To many Girl Scouts, Henrietta Dominis was their driving force in Scouting. It was Mrs. Dominis who organized the city's first black neighborhood Girl Scout council in the early 1950s. The group changed its name in 1958 to the Henrietta Dominis Neighborhood Girl Scout Council. The name carried on, even after Mrs. Dominis' death in 1971.
But when the Suncoast Girl Scout Council decided to change the name of the "neighborhood" _ the term used for geographical areas that recruit Girl Scouts _ parents and Scouts were bitter. The neighborhood represents 11 troops in the city's black community. They fought to keep the name and preserve a bit of history.
"This was all borne out of the decision to take Mrs. (Henrietta) Dominis' name from this neighborhood," said the Rev. Wayne G. Thompson. "It's a slap in the face to the black community."
The council has since put its efforts to change the name on hold. But parents and Thompson feel they never should have had to fight.
"One or two people sat down and decided that they wanted to abolish the name Dominis," said Sharifa Williams, whose daughters Ifetayo and Erica are members of Brownie Troop 551. "You just can't make that decision. There is too much behind the name."
Merger leads to change
The 137 Girl Scouts in the Dominis neighborhood technically lost the name last year when they joined with the 16 predominantly white troops of South Baywood to become the Dominis/South Baywood neighborhood. The Dominis neighborhood begins at Ninth Avenue N, heads south to 35th Avenue S and stretches over to 43rd Street S.
Parents said they had no objections to the merger because Dominis was still part of the name.
But that changed in May when representatives from the Suncoast Girl Scout Council and both neighborhoods decided that if the neighborhoods were to function as one, they needed a name that promoted unity. Baybreezes was the name selected.
While parents say that only a few people made the decision to change the name, the council says that was not the case. Calls about the meeting went out to each troop leader, said Michele Knight, a field executive for Suncoast that represents Pinellas, Hillsborough, Pasco and Hernando counties.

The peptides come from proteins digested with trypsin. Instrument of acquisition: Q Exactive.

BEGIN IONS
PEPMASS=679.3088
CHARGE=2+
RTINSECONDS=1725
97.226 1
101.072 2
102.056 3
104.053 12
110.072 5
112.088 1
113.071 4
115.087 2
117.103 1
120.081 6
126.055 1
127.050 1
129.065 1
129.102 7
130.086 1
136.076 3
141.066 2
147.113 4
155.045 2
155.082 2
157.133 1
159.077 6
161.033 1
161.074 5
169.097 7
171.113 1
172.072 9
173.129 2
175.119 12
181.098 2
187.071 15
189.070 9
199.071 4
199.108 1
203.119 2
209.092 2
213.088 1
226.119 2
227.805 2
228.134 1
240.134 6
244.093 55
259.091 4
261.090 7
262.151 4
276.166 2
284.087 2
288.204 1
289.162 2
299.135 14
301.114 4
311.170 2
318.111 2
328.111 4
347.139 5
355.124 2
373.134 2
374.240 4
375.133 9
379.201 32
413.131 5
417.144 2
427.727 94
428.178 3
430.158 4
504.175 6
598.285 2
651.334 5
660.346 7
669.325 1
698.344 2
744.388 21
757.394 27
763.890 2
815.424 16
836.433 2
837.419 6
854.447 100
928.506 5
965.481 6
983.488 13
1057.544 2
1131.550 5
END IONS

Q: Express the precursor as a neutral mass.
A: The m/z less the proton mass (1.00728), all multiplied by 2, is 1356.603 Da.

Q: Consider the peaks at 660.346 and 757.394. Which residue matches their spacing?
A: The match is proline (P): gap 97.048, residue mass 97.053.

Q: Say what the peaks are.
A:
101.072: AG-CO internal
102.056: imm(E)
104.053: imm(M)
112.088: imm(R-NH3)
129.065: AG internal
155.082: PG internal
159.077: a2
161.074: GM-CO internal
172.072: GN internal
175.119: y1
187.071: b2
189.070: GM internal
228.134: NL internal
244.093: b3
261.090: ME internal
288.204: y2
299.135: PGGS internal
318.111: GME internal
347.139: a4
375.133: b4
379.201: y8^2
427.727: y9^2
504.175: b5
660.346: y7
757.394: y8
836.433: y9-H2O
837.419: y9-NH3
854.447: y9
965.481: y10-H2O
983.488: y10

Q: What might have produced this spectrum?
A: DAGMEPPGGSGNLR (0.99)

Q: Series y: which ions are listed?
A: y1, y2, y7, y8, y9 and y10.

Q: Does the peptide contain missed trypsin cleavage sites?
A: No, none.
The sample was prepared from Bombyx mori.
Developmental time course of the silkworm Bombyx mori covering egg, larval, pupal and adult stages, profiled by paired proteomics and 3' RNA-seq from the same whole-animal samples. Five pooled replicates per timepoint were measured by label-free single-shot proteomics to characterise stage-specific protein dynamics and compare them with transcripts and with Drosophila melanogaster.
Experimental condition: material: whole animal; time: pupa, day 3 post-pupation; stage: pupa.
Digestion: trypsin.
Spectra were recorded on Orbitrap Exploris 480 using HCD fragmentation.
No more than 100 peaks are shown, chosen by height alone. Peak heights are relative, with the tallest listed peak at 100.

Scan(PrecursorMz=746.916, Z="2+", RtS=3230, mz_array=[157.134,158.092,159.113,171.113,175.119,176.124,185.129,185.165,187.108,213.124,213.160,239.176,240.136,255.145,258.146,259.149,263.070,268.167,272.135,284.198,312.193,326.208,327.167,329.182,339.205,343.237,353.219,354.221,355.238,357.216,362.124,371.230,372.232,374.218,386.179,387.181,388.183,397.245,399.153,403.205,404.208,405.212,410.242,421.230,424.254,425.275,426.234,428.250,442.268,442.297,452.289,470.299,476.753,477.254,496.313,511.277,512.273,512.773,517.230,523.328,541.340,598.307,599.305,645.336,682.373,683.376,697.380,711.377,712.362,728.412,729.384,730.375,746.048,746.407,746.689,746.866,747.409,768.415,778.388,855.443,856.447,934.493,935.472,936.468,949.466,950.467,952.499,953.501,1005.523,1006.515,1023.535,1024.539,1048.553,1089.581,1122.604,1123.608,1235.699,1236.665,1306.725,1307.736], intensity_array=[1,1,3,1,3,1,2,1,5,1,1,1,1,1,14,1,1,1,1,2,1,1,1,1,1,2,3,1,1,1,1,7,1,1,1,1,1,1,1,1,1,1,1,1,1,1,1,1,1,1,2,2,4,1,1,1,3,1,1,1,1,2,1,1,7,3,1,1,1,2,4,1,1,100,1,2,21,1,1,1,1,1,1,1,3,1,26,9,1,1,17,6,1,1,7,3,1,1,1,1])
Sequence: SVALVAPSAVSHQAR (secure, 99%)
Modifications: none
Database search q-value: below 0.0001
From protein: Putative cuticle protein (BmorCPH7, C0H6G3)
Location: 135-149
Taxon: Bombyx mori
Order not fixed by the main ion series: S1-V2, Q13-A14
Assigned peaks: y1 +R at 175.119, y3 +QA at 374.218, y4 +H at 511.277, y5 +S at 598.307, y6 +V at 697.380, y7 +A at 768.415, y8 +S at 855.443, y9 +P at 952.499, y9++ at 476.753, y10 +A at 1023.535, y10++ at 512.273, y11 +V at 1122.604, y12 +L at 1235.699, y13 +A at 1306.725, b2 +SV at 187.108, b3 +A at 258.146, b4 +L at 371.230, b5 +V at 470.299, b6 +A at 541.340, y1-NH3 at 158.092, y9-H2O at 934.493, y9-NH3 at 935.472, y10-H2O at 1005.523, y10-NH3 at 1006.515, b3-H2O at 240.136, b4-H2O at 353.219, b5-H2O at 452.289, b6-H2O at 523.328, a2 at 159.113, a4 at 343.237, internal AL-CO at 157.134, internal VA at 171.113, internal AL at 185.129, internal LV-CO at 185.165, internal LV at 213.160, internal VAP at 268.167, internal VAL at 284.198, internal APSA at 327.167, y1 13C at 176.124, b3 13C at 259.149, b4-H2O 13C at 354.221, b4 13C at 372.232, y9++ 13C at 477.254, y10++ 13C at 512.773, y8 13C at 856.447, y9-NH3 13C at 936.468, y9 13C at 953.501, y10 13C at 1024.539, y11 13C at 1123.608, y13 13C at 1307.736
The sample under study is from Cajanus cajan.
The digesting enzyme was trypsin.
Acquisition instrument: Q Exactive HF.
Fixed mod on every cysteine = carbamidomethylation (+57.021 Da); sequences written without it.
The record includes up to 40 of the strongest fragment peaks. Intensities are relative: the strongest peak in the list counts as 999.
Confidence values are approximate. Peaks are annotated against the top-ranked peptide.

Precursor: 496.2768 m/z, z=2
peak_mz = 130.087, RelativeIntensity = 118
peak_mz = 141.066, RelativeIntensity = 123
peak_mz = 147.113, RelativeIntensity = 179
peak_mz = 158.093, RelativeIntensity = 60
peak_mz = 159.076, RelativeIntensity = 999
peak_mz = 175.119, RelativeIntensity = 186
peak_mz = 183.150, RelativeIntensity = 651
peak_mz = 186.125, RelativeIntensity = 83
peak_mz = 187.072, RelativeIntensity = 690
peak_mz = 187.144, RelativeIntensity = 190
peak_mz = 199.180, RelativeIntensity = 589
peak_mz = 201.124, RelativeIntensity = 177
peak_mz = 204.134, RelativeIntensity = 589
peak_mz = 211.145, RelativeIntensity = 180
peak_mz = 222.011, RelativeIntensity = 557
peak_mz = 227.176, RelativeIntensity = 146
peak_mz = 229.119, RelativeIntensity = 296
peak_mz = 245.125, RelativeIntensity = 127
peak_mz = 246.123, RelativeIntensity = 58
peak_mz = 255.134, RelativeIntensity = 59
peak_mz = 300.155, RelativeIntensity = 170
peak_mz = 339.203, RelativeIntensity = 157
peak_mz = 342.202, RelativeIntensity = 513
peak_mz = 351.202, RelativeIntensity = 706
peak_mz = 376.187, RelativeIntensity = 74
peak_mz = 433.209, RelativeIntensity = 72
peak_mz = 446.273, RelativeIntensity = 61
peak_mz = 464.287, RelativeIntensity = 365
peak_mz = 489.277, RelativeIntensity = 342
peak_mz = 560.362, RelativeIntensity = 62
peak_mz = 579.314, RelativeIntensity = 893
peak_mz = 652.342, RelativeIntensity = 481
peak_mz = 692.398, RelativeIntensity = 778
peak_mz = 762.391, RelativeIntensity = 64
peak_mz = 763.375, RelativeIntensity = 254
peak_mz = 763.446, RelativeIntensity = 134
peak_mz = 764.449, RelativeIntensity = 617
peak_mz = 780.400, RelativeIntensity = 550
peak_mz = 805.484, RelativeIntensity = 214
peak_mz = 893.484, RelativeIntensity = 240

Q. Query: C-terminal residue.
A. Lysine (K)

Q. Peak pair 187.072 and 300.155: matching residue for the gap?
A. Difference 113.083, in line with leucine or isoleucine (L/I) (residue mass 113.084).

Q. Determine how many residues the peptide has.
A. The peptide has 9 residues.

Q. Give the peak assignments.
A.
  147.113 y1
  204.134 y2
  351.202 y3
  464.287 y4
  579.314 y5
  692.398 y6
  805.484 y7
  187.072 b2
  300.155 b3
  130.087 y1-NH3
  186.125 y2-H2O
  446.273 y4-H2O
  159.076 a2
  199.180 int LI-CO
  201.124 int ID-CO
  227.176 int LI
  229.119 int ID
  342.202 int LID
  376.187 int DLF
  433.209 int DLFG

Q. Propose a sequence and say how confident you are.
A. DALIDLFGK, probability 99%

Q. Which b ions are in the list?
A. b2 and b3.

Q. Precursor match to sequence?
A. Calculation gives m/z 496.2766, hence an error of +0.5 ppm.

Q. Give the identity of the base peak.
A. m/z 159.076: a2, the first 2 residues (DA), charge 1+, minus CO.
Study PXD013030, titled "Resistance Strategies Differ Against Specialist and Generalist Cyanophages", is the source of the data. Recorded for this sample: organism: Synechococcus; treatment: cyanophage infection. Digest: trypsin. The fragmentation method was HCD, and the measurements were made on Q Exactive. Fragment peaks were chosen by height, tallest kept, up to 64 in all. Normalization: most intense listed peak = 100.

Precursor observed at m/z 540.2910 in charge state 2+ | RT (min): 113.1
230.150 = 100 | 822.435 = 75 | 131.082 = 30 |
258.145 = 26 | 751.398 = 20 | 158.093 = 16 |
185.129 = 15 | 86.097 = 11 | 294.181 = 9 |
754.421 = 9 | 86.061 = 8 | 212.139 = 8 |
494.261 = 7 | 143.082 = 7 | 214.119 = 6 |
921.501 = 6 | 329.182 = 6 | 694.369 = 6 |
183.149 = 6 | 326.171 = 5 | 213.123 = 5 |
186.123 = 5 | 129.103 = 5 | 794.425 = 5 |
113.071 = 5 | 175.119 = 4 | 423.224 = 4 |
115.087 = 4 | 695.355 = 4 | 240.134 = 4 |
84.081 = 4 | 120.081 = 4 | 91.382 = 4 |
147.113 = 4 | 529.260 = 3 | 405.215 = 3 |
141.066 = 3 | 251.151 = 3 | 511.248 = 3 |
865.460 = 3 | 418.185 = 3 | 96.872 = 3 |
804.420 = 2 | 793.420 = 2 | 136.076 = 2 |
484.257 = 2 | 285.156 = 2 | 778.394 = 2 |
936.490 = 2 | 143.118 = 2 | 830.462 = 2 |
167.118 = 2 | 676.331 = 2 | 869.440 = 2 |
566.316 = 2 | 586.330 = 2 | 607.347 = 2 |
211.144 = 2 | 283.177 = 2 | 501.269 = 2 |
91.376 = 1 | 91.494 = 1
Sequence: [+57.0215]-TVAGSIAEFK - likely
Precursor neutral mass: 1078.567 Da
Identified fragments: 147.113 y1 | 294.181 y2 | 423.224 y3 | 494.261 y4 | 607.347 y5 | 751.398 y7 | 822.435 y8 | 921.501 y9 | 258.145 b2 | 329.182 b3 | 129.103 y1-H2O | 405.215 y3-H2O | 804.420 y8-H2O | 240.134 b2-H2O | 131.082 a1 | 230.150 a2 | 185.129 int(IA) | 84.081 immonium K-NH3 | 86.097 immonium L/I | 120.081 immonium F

"Dominis/South Baywood was a mouthful," she said. "There was a lot of "They're Dominis girls and they're South Baywood.' It encouraged separatism rather than equality."
Equality is the "essence of what the name Dominis means for us," said Thompson, pastor of First Institutional Baptist Church, home to many of the parents who fought to maintain the name Dominis as part of their daughters' Scouting experience.
"This is the woman who activated and energized Girl Scouting in the black community," Thompson said. "She was a pioneer in this community and a true friend to Girl Scouting. We can't just rid ourselves of that history."
The missing page
Her picture never made it to the history books, nor is her name one of the many rattled off during Black History Month.
But Henrietta Dominis certainly did her part.
In 1928 she organized the county's first black art exhibit. When told the works could not be exhibited at the county fair next to those done by white artists, Mrs. Dominis, a former Pinellas County teacher in schools set aside for blacks, moved the exhibit to the Largo Town Hall. Her husband was a prominent local artist.
Mrs. Dominis, who was born in Bainbridge, Ga., was a graduate of Hampton Institute in Virginia and Florida Baptist Academy (Now Florida Memorial College) in St. Augustine.
When she organized the city's first black neighborhood Girl Scout Council, she opened the world of Scouting to many girls who would not have had the chance until years later, after the civil rights movement and the social changes it brought.
"Mrs. Dominis' troop was the only troop that African-American women could join back then," said Ms. Williams, cookie leader for Troop 551 and a former Girl Scout.
What's in a name?
Rosemary Holliday does not know everything. She would be the first to admit it.
But after 48 years in Scouting, she would like to think she knows a lot..
"I had no idea who this woman was. What she did wasn't written down anywhere," said Holliday, director of membership services for the Suncoast Girl Scout Council.
"She was one of the great heroines of the past. Black kids didn't have Scouting until Mrs. Dominis. It's a shame that it was never recorded," said Holliday, who plans to add Mrs. Dominis' name to the Girl Scouts' history book.
Betty Powell, a junior troop leader in the Dominis area, says the Dominis name adds another dimension to Girl Scouting for troops in the black community.
"It gives our girls someone to identify with and it lets them know that there was a time when they had to be separate," Mrs. Powell said.
Holliday said she didn't know the extent of the community's feelings toward Mrs. Dominis. "If we'd known what this name meant to them and to Girl Scouting we would have done all we could to support them," she said.
Though the troops will remain combined, all plans to formally change the name are off, Knight said.
"It (the Dominis name) is a part of our history now," Holliday said.
Dominis Brownie Erica Belle-Williams puts it another way.
"It's a good name. My troop likes it."